But Chesebrough said it was misinformation disseminated by opponents. She said city officials monitor vacancies, and there aren’t any. On average, she said, every affordable housing facility in the city has a waiting list of 2 months to 2 years.

Opponents of the tax break also said the building would be too large and unattractive, and questioned why the wealthier areas of the city, such as Mystic and the Borough, do not have affordable housing.

Residents at the August 9 town hall meeting voted 71-36 to approve the fixed-rate assessment, but a group of residents then collected the necessary signatures to force the referendum vote. While Winn Development would have saved $ 697,748 in taxes over 10 years, it would have paid $ 695,000 in taxes to the city over the same period. If the parcel remains vacant and undeveloped, it will generate less than $ 30,000 in taxes over the same period.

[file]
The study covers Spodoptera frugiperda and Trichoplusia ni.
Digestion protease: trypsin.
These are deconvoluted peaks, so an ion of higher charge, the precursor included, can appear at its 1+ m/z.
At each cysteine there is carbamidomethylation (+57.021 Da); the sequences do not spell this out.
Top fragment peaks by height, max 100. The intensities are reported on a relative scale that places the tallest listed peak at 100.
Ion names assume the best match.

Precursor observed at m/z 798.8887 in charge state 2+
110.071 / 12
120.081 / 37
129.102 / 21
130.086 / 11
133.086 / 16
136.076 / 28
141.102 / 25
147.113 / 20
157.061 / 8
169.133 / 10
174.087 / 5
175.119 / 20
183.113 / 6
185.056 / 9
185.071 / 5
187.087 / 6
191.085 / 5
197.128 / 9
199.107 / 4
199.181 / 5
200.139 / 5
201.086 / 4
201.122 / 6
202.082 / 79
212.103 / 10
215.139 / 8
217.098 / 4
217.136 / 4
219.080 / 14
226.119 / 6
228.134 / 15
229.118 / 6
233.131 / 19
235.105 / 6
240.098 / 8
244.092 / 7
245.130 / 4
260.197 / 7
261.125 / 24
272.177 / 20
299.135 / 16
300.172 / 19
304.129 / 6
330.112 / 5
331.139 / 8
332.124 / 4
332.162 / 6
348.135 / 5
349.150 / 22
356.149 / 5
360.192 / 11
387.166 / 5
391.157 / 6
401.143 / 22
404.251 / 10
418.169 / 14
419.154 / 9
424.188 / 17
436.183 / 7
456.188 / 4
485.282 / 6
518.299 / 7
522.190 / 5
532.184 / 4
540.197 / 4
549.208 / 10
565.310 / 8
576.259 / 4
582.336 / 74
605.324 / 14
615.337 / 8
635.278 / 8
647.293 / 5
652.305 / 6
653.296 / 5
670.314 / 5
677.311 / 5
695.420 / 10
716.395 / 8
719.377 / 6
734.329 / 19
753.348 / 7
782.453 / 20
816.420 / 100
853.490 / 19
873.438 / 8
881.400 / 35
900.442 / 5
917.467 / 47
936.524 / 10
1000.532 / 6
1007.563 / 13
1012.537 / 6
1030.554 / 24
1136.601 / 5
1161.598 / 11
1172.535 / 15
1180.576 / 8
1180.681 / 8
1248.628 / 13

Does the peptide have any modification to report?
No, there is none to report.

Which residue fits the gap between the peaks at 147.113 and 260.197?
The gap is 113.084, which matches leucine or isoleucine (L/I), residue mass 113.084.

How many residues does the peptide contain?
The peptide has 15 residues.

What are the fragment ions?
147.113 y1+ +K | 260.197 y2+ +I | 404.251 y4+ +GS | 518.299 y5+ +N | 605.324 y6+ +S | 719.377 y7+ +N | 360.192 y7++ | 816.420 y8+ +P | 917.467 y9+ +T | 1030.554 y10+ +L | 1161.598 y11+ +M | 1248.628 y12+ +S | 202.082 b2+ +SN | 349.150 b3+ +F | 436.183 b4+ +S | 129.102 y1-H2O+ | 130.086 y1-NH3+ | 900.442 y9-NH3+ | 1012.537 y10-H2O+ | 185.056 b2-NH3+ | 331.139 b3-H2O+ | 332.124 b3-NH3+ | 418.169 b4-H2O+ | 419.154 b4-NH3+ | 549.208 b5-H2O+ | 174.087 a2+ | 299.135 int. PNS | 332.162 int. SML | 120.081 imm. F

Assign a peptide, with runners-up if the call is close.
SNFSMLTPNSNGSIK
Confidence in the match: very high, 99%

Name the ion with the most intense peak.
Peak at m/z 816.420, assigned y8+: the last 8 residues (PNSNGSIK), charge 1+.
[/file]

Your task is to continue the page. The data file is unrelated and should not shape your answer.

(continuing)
The project envisions a mix of studios, one, two and three bedroom units that would be rented out at affordable prices for people earning 30%, 50% and 80% of the median income in the area. The project would also contain units at market rate. Plans also include extending the Pawcatuck Riverwalk public walkway to the property.

Winn is seeking $ 20 million in funding from the Connecticut Housing Finance Authority and the Connecticut Department of Housing through a competitive grant process that requests matching from the host municipality.